Then the next day I awoke to eleven pint jars, one quart jar, two half-pint jars, my canning pot and the recipe stuck to the fridge. The recipe is written in my dear Aunt Georgina's handwriting. I knew she was there with me, but still it was daunting.

Clearly this needed coffee and breakfast before the sauce could be made, and the jars could be sterilized.
Two cups of coffee later, I was ready to go.

So out came the canner and I sterilized the jars (without burning myself), while mixing the mustard paste, and boiling the vinegar.

I boiled the veggies for five minutes in the brine, fretting the whole time that they tasted too salty. I checked the internet to try to get the proportion of salt to water for brine but it only confused me more.

I heard my aunt's laugh.

I reminded myself to "trust the recipe", and I berated myself more than once for not paying better attention all those years ago when my sister and daughter and I gathered in my aunt's kitchen to make pickles for the last time before Alzheimer's stole her away from us in the horrible way that disease steals loved ones from loved ones.

I mixed the mustard paste into the boiling vinegar, working diligently to get the lumps out. To no avail. Then I thought about my wand mixer, and laughing at the thought of what my grandmother would say, I whisked those lumps away in seconds. New age meets traditional method!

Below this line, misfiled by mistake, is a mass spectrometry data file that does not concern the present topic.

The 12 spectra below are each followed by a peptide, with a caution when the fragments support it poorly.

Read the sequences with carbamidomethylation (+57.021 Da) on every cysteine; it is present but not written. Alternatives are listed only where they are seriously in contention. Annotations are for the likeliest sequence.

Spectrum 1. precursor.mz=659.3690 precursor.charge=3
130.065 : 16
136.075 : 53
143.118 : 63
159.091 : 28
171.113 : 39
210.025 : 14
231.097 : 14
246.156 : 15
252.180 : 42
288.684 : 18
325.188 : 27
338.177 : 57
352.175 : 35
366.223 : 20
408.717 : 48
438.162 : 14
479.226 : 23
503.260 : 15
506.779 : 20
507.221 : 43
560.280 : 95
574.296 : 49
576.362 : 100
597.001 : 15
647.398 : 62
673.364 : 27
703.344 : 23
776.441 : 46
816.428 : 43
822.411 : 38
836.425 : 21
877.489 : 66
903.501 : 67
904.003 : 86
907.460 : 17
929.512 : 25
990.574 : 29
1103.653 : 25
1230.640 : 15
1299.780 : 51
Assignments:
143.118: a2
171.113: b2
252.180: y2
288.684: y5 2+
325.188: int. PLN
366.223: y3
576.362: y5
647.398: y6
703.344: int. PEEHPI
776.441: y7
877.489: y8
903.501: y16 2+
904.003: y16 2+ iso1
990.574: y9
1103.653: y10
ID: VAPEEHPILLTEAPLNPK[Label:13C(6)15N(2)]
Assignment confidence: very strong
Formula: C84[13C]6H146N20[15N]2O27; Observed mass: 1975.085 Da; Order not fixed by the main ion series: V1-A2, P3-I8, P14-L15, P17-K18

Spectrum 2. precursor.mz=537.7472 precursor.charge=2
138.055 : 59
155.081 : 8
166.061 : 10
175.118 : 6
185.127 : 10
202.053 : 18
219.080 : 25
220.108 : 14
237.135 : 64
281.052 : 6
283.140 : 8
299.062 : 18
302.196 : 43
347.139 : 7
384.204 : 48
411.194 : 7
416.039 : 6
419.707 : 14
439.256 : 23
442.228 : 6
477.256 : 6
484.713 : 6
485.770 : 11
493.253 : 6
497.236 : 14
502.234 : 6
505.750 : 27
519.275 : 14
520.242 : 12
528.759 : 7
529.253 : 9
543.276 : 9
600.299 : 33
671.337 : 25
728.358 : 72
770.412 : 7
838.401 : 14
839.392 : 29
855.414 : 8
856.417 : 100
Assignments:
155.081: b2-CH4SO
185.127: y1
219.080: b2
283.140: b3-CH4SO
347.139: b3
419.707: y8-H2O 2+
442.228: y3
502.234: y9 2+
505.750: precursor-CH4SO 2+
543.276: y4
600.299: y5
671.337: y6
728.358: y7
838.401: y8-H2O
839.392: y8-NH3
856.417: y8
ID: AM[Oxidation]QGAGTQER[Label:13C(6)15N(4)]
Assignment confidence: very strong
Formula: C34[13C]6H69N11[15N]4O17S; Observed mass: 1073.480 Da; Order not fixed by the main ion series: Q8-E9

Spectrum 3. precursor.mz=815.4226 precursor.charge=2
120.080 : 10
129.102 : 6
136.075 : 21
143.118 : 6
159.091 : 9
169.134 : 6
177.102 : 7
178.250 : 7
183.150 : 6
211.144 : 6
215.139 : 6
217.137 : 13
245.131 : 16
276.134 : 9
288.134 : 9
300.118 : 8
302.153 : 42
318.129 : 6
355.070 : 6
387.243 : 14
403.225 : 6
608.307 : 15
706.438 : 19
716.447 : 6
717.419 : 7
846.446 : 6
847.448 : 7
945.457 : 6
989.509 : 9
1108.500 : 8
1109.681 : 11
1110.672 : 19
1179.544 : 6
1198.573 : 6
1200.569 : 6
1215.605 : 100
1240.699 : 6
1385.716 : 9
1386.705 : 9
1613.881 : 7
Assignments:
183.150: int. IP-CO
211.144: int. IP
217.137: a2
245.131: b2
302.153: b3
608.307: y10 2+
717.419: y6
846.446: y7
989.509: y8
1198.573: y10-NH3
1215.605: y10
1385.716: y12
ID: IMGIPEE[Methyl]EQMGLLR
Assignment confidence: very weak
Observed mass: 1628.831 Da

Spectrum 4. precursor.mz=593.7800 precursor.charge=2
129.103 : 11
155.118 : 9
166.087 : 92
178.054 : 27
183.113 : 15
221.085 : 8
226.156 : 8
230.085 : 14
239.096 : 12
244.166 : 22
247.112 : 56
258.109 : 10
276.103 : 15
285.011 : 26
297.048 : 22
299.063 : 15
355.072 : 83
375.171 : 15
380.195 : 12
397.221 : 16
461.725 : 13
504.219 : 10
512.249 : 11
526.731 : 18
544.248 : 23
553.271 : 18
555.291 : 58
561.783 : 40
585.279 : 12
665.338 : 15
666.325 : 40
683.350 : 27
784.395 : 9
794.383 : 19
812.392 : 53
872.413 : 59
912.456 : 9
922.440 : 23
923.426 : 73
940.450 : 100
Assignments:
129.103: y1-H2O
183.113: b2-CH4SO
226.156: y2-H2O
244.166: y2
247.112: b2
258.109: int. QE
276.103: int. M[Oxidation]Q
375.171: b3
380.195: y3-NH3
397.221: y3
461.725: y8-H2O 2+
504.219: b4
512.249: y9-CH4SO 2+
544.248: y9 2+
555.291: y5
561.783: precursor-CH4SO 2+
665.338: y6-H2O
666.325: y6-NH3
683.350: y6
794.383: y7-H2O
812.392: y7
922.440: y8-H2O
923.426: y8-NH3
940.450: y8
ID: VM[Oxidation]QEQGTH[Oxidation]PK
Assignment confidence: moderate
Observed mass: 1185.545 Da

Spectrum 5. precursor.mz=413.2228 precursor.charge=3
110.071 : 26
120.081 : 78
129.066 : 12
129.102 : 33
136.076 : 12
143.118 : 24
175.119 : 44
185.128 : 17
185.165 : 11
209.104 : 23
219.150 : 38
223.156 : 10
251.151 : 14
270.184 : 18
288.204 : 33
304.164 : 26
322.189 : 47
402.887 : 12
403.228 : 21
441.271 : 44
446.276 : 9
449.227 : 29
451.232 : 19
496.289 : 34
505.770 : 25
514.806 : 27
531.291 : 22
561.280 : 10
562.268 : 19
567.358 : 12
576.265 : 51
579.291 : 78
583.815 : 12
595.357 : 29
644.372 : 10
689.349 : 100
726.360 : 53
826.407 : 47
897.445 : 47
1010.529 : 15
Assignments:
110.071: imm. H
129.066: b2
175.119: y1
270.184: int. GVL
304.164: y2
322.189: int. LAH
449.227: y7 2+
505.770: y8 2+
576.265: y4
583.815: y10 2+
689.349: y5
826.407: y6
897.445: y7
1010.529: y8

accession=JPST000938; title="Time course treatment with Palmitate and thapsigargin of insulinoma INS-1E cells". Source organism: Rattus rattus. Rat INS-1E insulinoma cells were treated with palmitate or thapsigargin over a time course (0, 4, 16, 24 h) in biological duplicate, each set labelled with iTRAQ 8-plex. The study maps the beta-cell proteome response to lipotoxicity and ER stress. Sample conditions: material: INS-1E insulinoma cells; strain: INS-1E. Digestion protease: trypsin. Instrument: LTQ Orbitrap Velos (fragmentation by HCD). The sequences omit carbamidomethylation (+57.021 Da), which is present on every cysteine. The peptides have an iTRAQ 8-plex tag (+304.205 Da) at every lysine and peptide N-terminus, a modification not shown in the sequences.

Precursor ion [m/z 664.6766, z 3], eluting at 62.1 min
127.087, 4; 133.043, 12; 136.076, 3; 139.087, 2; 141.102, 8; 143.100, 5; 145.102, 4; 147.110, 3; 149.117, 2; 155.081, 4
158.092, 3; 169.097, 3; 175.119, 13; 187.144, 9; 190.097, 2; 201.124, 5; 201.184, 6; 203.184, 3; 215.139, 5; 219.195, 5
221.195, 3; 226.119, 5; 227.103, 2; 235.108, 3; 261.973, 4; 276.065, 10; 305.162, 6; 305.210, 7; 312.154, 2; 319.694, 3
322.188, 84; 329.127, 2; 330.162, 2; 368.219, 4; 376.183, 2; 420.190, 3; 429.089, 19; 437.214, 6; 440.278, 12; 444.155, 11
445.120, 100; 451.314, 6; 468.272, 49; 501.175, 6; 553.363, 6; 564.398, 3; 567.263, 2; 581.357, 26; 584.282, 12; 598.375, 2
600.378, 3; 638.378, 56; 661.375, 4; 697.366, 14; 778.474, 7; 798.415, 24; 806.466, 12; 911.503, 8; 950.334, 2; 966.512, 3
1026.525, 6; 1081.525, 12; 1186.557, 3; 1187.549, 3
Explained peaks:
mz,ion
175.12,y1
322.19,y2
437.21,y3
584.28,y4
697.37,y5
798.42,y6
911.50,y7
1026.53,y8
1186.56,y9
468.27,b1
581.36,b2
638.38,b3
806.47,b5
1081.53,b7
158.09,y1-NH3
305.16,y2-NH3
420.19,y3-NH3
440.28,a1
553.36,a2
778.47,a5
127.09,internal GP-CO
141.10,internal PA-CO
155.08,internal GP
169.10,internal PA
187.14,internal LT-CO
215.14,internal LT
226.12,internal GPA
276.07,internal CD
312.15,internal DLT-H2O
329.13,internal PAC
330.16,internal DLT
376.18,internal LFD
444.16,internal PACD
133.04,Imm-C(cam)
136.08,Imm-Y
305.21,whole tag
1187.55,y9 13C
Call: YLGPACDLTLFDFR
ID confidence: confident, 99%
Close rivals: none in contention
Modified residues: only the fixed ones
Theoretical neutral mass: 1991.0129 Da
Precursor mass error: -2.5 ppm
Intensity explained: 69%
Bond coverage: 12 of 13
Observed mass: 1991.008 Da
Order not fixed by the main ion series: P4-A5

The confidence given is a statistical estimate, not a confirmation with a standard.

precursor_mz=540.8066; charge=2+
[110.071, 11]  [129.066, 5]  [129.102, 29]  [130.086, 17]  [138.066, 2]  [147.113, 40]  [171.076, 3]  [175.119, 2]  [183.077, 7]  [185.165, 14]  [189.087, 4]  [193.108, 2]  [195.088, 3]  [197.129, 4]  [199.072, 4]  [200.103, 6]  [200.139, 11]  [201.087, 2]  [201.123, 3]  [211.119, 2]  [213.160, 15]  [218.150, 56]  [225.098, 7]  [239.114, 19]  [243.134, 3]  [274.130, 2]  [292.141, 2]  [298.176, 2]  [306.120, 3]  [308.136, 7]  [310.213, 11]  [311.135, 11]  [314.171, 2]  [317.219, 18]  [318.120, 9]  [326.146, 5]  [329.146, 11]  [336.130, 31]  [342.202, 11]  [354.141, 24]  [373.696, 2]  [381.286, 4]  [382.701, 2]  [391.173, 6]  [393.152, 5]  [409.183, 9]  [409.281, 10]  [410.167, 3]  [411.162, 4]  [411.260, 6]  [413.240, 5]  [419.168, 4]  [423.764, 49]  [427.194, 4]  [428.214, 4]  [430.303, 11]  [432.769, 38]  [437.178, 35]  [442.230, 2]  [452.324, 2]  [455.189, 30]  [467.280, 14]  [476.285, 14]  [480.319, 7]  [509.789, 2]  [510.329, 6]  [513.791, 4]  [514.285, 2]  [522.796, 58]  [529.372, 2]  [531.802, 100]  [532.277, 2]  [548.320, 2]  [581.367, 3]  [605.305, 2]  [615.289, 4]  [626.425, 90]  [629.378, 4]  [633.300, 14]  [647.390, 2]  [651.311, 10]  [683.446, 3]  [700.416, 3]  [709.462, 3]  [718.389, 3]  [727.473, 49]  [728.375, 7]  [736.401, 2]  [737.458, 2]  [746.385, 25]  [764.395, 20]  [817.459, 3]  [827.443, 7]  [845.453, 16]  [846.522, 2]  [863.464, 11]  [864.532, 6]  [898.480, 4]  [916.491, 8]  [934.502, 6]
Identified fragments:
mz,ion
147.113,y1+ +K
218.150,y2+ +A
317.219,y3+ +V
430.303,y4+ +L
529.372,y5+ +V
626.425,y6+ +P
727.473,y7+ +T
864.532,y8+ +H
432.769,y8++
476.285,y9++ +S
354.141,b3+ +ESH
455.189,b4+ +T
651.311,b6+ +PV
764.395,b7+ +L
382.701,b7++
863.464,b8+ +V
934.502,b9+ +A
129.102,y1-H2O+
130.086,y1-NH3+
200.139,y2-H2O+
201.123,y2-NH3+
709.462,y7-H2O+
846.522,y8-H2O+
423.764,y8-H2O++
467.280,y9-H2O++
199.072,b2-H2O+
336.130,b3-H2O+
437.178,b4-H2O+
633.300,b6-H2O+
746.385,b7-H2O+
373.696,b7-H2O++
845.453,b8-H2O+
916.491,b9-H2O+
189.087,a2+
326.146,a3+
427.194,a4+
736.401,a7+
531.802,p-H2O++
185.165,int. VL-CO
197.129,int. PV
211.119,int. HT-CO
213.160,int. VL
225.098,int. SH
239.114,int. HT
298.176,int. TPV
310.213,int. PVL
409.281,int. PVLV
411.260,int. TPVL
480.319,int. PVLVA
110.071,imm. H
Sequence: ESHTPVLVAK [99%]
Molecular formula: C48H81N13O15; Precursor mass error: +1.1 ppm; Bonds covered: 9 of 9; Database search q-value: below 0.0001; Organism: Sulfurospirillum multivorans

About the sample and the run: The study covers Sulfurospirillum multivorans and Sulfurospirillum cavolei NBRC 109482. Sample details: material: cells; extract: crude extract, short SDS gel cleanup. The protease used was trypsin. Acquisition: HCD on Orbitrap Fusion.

So into the jars the mixture went, wiping the edges before placing the seals and lids on. Two batches of hot water processing, with only one oops as one of the seals failed and water leaked into the top of the jar.

I put the hot jars on the counter on top of a tea towel as my aunt had shown me and quite quickly the lids started to ping.

I remember as a young girl sitting in her living room, after a day of canning, listening to the jar lids ping and counting them off one by one.

I felt her presence as I listened and counted.

Twelve jars pinged! Two jars didn't, and they are in the fridge. Well, technically only one jar is in the fridge because my husband and I took one jar on our camping trip.

I woke up from a nap today with him exclaiming how great the pickles tasted.

Not too salty? I asked fretfully.

Not too salty, he replied emphatically. I love his enthusiasm.

I was happy. Happy for the jar in the fridge at home. Happy for the twelve jars on the counter at home. Happy for the one in my hand.

They tasted great as a side to my tuna sandwich, and they will taste great with tonight's moose stew. My husband thinks they taste great by the forkful out of the jar.

Thanks, Auntie Georgie.
Let's do this again, next year.
And maybe pickled onions too.

Thursday, October 9, 2014

New traditions

Thanksgiving Weekend is upon us. This will be the first Thanksgiving in years and years and years that there won't be a big noisy family dinner.